Is It Possible to Substitute a Scan for Prostate Biopsy?

man receiving medical scan for prostate cancer diagnosis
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There are two different ways to do a prostate biopsy -  targeted and random. The random 12-core prostate biopsy is standard and has been in use for over 25 years. Now, since MRI imaging has greatly improved, the number of needle biopsies can be reduced substantially. A couple of cores can be directed at a single target within the gland. There are pros and cons with a targeted biopsy. The first concern is that perhaps 10% of small, high-grade cancers can be missed by modern scanning. Second, targeting a prostate lesion takes skill and experience; the technology is new and some doctors are still on a learning curve.

Accuracy of Biopsies

Apart from these concerns, most men would much prefer a single targeted biopsy rather than being randomly punctured 12 times. In addition, random biopsy has another huge disadvantage— it grossly over-diagnoses harmless, grade-6 cancer. Grade 6 is the most common type of prostate cancer. It does not need treatment but unfortunately often gets treated anyway. Studies show that too many men are getting treatment for low-grade harmless cancers. Logically then, isn’t it clear that too many men are being diagnosedDiagnosing a “cancer” that doesn’t require treatment is harmful, not helpful.

Neither random biopsy nor targeted biopsy is 100% accurate. Random biopsy can miss high-grade cancer 15% of the time. The real question is, “How good do we really need to be?” Everyone is in agreement that as things stand, using the existing system of random biopsy, we are grossly over-diagnosing prostate cancer at a furious rate. We should, therefore, be looking at any reasonable alternative for reducing the number of men undergoing biopsy.

The 3-Tesla Multi-parametric Prostate MRI

Of course, let’s be absolutely clear. The right technology and the right people using the technology are required to obtain reliable images. Good technicians are needed to perform the scans properly. The physicians who read the scans also need to be specifically trained in reading 3-Tesla multi-parametric prostate scans. Unfortunately, some of the doctors in the community are performing these scans, but don't have the experience yet to interpret them accurately. Patients need to use experienced centers. Otherwise, the scan report will be of questionable accuracy. It's vitally important to use approved facilities - centers of excellence that know how to do 3-Tesla multi-parametric prostate MRI properly.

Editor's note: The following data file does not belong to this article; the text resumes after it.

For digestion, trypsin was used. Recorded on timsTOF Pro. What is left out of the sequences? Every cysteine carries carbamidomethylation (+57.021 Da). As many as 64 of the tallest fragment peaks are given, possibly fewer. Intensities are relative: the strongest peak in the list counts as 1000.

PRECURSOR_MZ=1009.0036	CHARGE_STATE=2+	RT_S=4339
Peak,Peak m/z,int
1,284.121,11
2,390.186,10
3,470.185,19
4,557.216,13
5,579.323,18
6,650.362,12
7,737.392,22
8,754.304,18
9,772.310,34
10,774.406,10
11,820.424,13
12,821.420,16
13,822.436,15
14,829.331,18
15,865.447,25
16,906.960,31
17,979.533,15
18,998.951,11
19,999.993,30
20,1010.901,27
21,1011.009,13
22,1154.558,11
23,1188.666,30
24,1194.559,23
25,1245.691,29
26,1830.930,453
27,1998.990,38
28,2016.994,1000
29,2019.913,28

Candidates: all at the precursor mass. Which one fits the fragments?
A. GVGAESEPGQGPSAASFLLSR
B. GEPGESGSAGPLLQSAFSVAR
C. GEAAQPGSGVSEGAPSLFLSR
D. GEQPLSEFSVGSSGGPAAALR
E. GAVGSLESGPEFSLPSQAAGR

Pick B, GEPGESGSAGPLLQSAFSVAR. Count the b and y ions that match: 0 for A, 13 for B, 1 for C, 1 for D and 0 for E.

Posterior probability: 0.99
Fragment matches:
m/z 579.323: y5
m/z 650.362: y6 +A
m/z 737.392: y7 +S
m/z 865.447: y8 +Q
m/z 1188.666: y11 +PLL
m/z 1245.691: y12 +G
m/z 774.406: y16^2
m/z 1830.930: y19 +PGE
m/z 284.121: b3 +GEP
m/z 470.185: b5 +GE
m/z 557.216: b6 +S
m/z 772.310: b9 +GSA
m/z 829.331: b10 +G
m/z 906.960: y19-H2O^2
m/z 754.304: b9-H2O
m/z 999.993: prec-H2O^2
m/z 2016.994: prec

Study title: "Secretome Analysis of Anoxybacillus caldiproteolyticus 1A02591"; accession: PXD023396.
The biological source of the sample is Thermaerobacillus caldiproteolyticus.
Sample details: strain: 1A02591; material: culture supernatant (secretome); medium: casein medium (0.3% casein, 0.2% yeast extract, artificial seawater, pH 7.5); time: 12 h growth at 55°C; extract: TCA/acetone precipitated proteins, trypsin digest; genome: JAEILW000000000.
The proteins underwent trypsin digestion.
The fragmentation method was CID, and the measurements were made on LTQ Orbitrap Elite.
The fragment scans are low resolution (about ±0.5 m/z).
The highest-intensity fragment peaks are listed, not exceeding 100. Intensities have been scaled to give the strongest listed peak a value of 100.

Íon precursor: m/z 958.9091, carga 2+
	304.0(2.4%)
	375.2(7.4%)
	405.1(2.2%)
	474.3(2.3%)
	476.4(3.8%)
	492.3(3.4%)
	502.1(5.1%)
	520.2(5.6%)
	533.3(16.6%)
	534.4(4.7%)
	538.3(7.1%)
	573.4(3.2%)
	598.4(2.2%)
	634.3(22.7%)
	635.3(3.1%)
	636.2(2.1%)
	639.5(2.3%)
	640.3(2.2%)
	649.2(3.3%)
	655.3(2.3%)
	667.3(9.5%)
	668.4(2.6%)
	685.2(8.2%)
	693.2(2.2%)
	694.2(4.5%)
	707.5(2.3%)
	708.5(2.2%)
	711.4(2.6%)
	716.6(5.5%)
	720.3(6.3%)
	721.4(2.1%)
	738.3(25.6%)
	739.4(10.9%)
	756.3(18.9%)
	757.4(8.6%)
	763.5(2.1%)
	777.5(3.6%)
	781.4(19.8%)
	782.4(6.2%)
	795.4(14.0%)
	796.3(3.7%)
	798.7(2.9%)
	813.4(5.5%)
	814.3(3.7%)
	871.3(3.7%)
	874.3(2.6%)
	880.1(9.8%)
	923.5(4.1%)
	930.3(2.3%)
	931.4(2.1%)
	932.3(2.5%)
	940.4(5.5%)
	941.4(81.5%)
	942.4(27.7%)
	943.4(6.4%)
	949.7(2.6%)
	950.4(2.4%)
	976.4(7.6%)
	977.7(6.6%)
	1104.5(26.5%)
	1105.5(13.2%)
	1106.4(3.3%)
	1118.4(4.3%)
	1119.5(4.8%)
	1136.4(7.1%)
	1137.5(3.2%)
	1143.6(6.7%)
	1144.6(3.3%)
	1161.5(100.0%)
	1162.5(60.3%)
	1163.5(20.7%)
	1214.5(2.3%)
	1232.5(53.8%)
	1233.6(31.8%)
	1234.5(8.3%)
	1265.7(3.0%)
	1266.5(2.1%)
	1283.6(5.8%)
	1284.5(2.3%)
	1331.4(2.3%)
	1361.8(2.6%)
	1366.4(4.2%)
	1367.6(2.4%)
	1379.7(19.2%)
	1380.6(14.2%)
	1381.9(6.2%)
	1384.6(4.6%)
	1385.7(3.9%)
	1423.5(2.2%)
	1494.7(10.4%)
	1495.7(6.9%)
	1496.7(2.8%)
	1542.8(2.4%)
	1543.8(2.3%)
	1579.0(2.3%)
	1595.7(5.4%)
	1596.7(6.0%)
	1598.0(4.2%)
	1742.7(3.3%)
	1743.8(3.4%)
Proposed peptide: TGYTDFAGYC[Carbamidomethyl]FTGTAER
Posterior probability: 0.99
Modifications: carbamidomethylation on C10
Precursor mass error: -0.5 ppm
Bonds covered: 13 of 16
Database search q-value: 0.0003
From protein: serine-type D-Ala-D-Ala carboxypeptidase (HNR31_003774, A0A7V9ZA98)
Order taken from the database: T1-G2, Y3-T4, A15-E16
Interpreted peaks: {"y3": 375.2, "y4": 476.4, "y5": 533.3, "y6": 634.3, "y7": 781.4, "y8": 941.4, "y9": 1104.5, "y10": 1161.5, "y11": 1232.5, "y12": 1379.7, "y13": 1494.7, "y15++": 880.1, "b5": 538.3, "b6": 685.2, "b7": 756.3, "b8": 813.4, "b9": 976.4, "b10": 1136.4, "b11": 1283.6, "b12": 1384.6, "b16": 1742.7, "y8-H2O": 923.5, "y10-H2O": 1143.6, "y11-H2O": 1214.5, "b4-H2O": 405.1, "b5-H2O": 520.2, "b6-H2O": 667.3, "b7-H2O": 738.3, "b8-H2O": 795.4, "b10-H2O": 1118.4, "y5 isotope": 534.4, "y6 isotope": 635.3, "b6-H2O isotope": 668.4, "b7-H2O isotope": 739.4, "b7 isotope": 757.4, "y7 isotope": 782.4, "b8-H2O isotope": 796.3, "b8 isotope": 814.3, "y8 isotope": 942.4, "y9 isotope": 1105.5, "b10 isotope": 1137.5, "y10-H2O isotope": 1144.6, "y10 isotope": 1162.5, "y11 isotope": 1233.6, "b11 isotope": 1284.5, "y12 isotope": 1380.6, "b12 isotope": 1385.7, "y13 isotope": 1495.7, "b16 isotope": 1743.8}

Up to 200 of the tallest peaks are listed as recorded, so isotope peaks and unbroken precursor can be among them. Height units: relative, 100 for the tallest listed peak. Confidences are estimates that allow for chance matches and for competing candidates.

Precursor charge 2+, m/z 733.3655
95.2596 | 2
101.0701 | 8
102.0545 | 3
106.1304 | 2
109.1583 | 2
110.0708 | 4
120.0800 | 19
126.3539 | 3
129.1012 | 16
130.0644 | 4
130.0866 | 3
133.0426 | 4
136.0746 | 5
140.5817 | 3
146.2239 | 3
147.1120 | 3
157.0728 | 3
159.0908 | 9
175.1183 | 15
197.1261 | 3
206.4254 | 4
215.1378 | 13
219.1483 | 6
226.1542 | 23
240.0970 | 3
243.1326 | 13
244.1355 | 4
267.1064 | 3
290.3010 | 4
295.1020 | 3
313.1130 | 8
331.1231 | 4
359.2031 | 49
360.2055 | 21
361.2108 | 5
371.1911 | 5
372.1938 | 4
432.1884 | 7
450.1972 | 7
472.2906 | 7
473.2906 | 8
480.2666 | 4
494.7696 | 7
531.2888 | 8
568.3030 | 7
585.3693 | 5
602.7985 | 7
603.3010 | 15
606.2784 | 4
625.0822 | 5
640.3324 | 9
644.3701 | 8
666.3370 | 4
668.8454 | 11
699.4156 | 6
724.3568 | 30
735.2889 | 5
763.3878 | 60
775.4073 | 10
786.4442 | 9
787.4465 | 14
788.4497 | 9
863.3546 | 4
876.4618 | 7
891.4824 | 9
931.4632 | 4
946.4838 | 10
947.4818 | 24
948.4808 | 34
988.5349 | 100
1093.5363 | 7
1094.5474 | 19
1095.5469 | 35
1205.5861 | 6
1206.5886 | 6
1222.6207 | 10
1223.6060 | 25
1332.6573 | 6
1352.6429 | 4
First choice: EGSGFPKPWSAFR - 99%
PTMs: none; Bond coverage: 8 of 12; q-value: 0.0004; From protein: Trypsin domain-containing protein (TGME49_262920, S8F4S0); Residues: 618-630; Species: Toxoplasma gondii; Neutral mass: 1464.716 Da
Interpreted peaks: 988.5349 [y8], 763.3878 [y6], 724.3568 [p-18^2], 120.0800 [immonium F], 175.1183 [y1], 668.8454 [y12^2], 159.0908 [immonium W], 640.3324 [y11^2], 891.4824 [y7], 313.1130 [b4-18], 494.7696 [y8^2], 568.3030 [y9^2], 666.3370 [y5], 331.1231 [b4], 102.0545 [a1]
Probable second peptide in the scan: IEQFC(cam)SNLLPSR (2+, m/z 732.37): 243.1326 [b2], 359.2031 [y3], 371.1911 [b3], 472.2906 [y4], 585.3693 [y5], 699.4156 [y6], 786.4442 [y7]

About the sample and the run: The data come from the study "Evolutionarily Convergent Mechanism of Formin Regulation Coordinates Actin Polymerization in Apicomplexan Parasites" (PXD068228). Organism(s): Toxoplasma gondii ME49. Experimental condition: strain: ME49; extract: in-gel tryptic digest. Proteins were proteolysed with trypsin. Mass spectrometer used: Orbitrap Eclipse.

Bottom line is we can tolerate the fact that well-performed scans still have a 10% chance of missing high-grade prostate cancer. The cancers that will be missed are bound to be small. If a small, but clinically-significant tumor is missed on the initial scan, the scan can be repeated in 6-12 months. By definition, for a tumor to be clinically significant, it has to grow. The good news is that prostate cancers typically don't spread until they get to a certain size. Sequential scanning should be sufficient to detect an enlarging high-grade tumor while it is still early-stage and curable. On the other hand, if nothing appears after a couple of years of annual scanning, the chance that there is an underlying clinically-significant prostate cancer, is greatly diminished if not eliminated.

Closing Thoughts

Using a policy of scanning men with high PSA levels, rather than doing a random biopsy, is a major improvement. Over a million men undergo random biopsy every year. Now that scanning technology is so improved, it is time to start talking about leaving the random biopsy out of the picture altogether. Rather than undergoing a random biopsy, men should have a 3-Tesla multi-parametric MRI followed by a targeted biopsy. This approach would help stop the mad rush to overtreatment that is so common in the United States. If men can avoid being labeled with “cancer,” there is no temptation for them to undergo radical surgery or radiation.